How to use your phone as a webcam in remote meetings Last Updated 20 January 2023 by Michael Forrest

Shoot Pro Webcam lets you use your phone as a camera for meetings but there are many different ways you might want to set it up. Here’s a guide so you can pick the right method for you.

Shoot was originally designed for streaming software like OBS and Ecamm Live and the way it works means it’s not quite as easy to use in Zoom or Teams as a hardware webcam.

This means you’ll need to run another piece of software to create a “Virtual Camera” that can be recognised by Zoom, Teams, or anything that runs in a web browser such as Google Meet.

All of these guides assume you have installed Shoot Pro Webcam.

Important: FaceTime does not support virtual cameras so you will not be able to connect Shoot over USB if you need FaceTime support. You’ll need an HDMI adapter to use Shoot with FaceTime.

1. USB Connection (Mac Only)

I have created a special driver that you can install to use Shoot on your Mac with no additional configuration.

Get the Mac USB Driver

2. Free, better-featured method (OBS)

OBS is free and can create a Virtual Camera. Plug in your phone, launch Shoot and start OBS, add a new Video Capture Device and select your phone under Device.

  • Adding a Video Capture Device
  • Selecting your phone

You need to use the handles to resize the image to fill the display. Since your phone has a different aspect ratio to a normal 16:9 image, you’ll need to expand the mirrored image beyond the edges of the frame to fill the screen.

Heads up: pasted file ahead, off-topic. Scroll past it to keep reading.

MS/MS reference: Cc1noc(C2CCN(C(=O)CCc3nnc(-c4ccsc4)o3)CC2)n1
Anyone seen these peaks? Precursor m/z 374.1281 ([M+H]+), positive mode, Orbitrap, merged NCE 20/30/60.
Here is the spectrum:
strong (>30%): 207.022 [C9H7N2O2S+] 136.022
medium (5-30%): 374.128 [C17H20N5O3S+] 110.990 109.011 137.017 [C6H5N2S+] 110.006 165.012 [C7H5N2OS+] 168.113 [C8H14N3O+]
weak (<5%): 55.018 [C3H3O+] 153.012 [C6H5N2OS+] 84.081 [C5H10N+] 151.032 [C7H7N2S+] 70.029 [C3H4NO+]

Next, click Start Virtual Camera and you’ll be able to see the “OBS Virtual Camera” appear within your meeting software settings. The first time you do it, you might need to restart something to install the OBS Virtual Camera but OBS should explain what to do.

Select your virtual camera and you're good to go!

3. If you prefer Ecamm Live

Ecamm requires a similar process. Start Shoot, plug in your phone and it will appear as a video source within Ecamm.

Now you can activate the virtual camera via the menu.

When connecting over USB the image will match your phone’s aspect ratio, meaning it will have a black border unless you crop in with the Zoom & Pan controls in Ecamm.

This virtual camera then appears in other apps like Zoom or Meet.

4. Connecting Wirelessly (Mac / PC)

AirServer allows you mirror your device to your computer. Once you have installed it, you can use Control Center on your phone to mirror your screen to your computer (mine is called “MF” on the video below).

On a Mac, AirServer creates a Syphon feed, meaning that other apps can easily receive its video stream.

In Ecamm you will see AirServer as a video source like any other camera.

On OBS you’ll need to a Syphon Client.

  • Add a new Syphon Client (Mac)
  • Select AirServer under Source

Now just start your virtual camera and it will show up in your meeting software.

5. Connecting with HDMI (Mac / PC)

Using an HDMI adapter is a bit more expensive but it’s much easier.

You’ll need extra hardware to connect the HDMI output from the adapter into your computer. This can cost anything from $15 to hundreds of dollars, depending on what features you want.

These dongles will show up on your computer as a normal webcam and will be available in any meeting software (including FaceTime) with no further steps.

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